In a suddenly plentiful sea of terrific shooting guard prospects, Jared Cunningham has come to camp as any other rookie, looking to make his mark. The Mavericks’ only rookie who was a first-round pick this summer, he will need to show some real promise to crack a crowded lineup.
Cunningham actually being drafted at all is a huge deal for Oregon State. Up until that time the Beavers held the the unfortunate title of being the major-conference team that has gone the longest without a player getting drafted by and NBA team. Cunningham’s selection by the Cleveland Cavaliers in the first round brought that streak to an end.
As a junior, his third season on a weak Oregon State team, Cunningham averaged 17.9 points, 3.8 rebounds, 2.8 assists and 2.53 steals per game. He led the Pac-12 in steals per game for the second consecutive season, and also finished ninth in the country. He was named to the All-Pac-12 First Team and the Pac-12 All-Defensive Team and for the second straight season named to the Pac-12 All-Tournament team He chose to forego his senior season and in April, Jared declared for the 2012 NBA Draft.
Selected with the 24th overall pick by the Cleveland, his draft rights were then traded with Jae Crowder and Bernard James to the Dallas Mavericks for Tyler Zeller and Kelenna Azubuike in the packaged deal that brought in all three of the Mavericks current rookies other than long shot Josh Akognon who has been playing overseas for three years.
Cunningham is another possibility in a group of combo guards, adding another wrinkle to what looks to be a season in which Rick Carlisle will have a tremendous amount of flexibility. Carlisle has made a point of highlighting he likes players who can play multiple positions and at the shooting guard position this year he’s going to be blessed with several 2s who can also play the point and others who can play small forward.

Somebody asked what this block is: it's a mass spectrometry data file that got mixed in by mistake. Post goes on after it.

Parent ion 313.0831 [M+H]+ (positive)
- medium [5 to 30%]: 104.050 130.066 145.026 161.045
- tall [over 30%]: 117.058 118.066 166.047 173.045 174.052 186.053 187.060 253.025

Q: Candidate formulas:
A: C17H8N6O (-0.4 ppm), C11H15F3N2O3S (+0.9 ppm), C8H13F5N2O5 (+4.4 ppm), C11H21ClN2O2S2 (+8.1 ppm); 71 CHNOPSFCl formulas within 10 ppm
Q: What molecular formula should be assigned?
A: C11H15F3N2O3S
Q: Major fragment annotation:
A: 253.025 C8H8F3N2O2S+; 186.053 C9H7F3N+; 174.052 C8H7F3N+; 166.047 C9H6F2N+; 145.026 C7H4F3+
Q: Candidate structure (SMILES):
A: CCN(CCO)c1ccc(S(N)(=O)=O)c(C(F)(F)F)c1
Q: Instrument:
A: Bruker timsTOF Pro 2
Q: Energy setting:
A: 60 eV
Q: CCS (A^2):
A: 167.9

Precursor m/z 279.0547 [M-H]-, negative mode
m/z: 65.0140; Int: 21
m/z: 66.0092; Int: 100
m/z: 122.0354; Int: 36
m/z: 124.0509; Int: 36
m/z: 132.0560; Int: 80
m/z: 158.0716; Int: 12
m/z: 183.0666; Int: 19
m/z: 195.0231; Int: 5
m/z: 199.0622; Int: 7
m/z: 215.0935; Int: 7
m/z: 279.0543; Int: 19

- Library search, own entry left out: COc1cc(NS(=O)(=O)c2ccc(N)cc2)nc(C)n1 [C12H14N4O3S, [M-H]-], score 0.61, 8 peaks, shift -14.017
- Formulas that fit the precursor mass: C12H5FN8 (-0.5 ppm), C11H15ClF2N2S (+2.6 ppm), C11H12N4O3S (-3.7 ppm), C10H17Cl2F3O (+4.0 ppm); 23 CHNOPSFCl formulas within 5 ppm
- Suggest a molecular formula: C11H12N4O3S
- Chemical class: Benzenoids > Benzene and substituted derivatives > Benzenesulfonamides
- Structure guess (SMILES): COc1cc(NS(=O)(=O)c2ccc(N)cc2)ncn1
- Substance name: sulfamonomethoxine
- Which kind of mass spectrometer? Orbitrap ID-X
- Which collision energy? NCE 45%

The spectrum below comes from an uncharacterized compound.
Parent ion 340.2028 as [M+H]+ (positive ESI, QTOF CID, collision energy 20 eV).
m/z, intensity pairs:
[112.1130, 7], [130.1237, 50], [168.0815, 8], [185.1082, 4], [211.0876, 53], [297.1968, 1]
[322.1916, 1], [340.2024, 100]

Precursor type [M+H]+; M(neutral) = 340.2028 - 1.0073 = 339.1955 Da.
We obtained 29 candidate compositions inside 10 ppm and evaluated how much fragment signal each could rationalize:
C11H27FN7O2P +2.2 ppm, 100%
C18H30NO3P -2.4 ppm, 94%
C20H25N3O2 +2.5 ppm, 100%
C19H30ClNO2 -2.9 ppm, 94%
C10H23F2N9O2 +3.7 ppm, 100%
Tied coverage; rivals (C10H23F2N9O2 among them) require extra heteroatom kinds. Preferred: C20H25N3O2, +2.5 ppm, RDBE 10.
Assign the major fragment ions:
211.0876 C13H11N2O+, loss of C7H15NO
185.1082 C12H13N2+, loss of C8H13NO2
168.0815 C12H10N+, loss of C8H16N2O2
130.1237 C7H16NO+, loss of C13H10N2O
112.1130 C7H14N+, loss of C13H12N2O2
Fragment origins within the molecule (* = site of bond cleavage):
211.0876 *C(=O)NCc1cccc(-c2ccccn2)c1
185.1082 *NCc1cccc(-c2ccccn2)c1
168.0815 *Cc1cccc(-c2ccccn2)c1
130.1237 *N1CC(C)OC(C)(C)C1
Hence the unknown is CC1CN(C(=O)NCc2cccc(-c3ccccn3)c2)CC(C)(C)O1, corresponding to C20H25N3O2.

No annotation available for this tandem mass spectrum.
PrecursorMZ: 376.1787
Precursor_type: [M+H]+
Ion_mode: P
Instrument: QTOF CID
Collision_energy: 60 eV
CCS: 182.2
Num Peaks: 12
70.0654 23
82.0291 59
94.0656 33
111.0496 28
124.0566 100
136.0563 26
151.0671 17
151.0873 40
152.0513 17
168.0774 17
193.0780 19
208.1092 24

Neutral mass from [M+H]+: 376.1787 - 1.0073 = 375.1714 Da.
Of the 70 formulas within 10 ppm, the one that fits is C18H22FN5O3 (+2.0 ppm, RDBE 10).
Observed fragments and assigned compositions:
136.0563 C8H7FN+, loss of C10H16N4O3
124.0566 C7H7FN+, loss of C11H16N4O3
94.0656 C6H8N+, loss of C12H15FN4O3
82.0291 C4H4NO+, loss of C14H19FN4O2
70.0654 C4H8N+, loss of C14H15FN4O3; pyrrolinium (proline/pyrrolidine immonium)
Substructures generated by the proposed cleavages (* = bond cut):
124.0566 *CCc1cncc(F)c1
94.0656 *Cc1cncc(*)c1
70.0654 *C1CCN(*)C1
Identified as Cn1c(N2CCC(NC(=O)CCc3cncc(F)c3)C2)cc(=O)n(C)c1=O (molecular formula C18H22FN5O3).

Cunningham is a slightly undersized shooting guard who can play some point guard as well, although his ball handling needs some improvement. Like another surprise prospect, Josh Akognon, Cunningham’s ability to penetrate is somewhat reminiscent of J. J. Barea but adds some amazing athletic prowess that enables him to play above the rim despite his size. He has a good first step and excellent quickness in the open floor and his penetration allowed him to take good shots in college converting 66% of his field goal attempts in spite of not always getting all the way to the rim and sometimes settling for tough floaters. Also unlike Barea, he needs some work on his midrange and particularly pull-up jumpers. In spite of a sometimes appearing to avoid contact he travels to the foul line frequently and has potential for even more.
Carlisle also has the advantage this year of numerous players with a defensive mindset and early indications are that this season will have a real focus on defense. Cunningham himself was named the Pac-12 all-defensive first team, despite playing on the conference’s fourth worst defense and is an adept thief, ranking #1 in steals last season among all prospects
His average size and frame might make it difficult at times to keep up with some of the bigger and more physical shooting guards he’ll encounter in the NBA, but his tenacity works in his favor.
Cunningham had the misfortune of injuring his hamstring earlier this year so he didn’t participate in the summer league and so we haven’t had much of a look at what how he might do against NBA-level competition. Healthy coming into camp, he also didn’t make it into the first game against Aldo Berlin so his status is still up in the air.
With the age on the frontline and early preseason injuries to Chris Kaman and Brandan Wright and the Mavericks’ current depth seemingly tilted toward the backcourt, I’m sensing a need to use some of the surplus talent at the shooting guard spot to free up some space for another big man, either via trade or assigning a guard to the D-League. Cunningham clearly has potential and this is a developing story that definitely needs more time to reach a conclusion.